Data sources and measurements
The blood pressure was measured with an electronic device (Omron M3 Intellisene®) with a standard adult cuff, after 10 minutes of rest, in the sitting position, on both arms. Participants were not expected to have eaten, used tobacco products or stimulants. Two measures were taken each on both arms at 2 minutes interval, and the average recorded for each arm. BP was considered normalized when the SBP <140 mmHg and DBP <90 mmHg. The weight (kg) was measured with a Camry® scale in light clothing and no shoes, and the height (m) with a stadiometer. Participants were considered obese when the body mass index (BMI) was ≥30 kg/m2. Resting 12-lead ECG was performed at room temperature using a Mac 500 GE machine, and the findings were read by an experienced Cardiologist. LVH was diagnosed using the Cornell index (RaVL + SV3 >28 mm in males and >20 mm in females). Fresh mid-stream urine sample was collected and tested for protein with a urine dip-stick (Comb 11®).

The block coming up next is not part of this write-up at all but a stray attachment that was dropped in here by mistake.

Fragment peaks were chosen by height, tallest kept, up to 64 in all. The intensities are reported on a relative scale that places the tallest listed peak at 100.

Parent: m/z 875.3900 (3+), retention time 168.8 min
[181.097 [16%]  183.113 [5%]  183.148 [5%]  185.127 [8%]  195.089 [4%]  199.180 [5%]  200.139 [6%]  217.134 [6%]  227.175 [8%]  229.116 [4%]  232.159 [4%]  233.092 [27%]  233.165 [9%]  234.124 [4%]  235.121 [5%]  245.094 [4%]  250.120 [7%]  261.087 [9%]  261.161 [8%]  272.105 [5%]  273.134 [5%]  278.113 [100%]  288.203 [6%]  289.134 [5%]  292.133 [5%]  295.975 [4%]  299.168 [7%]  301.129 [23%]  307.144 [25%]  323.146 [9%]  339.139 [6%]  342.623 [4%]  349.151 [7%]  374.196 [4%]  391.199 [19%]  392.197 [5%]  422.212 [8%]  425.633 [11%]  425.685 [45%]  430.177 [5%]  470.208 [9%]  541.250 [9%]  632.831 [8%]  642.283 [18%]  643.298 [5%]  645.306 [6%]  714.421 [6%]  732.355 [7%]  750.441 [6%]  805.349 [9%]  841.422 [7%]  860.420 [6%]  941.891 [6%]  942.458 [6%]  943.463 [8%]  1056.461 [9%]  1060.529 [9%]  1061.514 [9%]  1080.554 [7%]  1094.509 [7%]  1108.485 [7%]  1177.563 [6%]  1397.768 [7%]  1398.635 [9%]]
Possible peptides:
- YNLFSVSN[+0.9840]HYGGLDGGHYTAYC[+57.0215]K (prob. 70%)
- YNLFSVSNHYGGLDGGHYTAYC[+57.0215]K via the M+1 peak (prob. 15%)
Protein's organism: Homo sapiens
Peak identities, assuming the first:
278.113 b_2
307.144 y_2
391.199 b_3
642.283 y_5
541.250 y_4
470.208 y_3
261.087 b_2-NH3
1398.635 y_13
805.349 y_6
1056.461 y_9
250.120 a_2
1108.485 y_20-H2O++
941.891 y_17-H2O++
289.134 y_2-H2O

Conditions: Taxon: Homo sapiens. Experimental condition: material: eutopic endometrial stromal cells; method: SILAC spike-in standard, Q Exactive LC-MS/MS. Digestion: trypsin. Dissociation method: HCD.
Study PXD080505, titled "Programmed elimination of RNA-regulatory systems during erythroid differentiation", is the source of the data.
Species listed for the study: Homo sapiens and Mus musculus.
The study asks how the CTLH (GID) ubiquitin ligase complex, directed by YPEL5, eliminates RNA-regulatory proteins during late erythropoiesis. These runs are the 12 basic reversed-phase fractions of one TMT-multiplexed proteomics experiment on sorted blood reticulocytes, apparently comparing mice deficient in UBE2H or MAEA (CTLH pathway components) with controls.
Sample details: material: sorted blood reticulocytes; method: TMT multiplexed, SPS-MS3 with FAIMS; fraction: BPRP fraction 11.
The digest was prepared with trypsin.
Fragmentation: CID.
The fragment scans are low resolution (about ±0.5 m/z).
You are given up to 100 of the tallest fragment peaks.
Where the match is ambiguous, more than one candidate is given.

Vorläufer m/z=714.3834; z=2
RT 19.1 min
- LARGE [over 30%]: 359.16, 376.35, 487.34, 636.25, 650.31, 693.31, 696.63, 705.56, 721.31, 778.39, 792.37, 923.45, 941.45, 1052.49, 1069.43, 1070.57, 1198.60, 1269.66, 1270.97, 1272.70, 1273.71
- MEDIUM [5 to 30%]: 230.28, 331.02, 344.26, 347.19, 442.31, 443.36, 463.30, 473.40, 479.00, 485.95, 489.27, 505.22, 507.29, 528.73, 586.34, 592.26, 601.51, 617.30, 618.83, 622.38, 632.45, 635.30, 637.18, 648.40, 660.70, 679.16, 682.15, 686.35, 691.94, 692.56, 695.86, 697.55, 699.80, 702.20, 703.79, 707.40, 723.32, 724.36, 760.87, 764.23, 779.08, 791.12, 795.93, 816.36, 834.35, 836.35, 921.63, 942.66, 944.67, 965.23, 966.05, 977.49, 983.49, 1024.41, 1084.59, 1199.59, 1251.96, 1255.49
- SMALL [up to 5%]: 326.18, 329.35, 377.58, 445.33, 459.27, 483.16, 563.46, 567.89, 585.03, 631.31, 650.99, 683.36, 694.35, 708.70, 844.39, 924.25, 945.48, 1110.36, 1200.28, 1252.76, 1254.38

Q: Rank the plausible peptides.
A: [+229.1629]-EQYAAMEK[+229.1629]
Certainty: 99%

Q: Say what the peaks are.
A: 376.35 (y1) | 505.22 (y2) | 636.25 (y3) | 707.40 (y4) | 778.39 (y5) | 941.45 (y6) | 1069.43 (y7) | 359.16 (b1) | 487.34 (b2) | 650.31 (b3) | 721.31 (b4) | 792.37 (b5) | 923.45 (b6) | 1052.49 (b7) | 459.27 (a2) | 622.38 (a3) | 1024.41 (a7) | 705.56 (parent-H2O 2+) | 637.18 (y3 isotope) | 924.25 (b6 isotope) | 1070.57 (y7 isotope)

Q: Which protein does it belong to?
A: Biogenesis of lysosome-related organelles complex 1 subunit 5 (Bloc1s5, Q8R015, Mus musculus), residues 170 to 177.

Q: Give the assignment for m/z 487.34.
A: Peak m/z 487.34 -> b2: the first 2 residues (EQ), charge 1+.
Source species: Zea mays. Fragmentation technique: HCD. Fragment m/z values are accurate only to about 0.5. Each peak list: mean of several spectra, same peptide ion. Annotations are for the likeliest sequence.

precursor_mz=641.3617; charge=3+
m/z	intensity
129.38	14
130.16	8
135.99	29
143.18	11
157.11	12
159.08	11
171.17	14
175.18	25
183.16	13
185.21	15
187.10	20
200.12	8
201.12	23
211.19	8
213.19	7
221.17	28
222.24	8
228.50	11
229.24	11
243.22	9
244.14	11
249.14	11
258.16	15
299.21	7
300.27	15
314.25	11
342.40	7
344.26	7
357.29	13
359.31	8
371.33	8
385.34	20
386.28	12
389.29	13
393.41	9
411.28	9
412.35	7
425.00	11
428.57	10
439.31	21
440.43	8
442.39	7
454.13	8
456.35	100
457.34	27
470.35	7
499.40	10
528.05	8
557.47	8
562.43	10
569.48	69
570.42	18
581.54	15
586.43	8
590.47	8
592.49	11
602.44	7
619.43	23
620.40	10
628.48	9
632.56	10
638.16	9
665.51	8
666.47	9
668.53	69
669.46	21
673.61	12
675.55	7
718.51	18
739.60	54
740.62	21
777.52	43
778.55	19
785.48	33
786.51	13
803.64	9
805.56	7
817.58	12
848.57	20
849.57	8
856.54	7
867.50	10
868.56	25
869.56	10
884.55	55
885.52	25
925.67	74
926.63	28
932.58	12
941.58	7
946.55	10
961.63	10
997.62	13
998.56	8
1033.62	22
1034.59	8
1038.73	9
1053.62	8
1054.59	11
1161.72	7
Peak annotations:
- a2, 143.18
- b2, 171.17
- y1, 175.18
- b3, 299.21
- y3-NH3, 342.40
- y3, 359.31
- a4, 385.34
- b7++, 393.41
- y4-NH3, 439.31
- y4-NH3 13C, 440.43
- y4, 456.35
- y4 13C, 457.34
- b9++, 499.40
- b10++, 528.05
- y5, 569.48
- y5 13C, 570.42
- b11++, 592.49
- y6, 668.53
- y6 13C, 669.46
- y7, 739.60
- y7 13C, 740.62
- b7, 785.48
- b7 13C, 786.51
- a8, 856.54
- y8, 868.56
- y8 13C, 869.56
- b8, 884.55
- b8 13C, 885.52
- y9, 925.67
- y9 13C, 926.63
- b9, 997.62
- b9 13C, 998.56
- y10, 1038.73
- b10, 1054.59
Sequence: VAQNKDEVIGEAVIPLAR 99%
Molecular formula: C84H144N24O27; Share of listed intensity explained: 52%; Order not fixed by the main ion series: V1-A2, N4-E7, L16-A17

We semi-quantified urine protein as follows: + (0.3–0.9 g/L), ++ (1.0–2.9 g/L), +++ (3–9.9 g/L), and ++++ (≥10 g/L). Blood glucose was measured after an overnight fast (at least 8 hours) with an automatic glucose monitor (One-touch Ultra 2®) after a finger prick. Blood glucose was in the diabetes range if the glycemia was ≥1.26 g/L. Hemoglobin was measured using a hemoglobinometer (URTI 2®). Anaemia was present if the hemoglobin was <13 g/dL for males, and <12 g/L for females. Serum creatinine and uric were measured using the Jaffe colorimetric method. Hyperuricemia was present if serum uric acid was >70 mg/L in males and >60 mg/L in females. The Chronic Kidney Disease Epidemiology Collaboration (CKD-EPI) equation was used to estimate the glomerular filtration rate (eGFR) using serum creatinine as the substrate.
In order to minimize selection bias of participants, we proceeded by way of mass communication so as to touch people in the community who do not seek care at the hospital. However, the meeting point being the regional hospital might un-intentionally exclude some people with hypertension (aged, associated debilitating joint disorders, long distances). Co-morbid infectious conditions that can cause CKD were not screened efficiently (only based on participants’ response).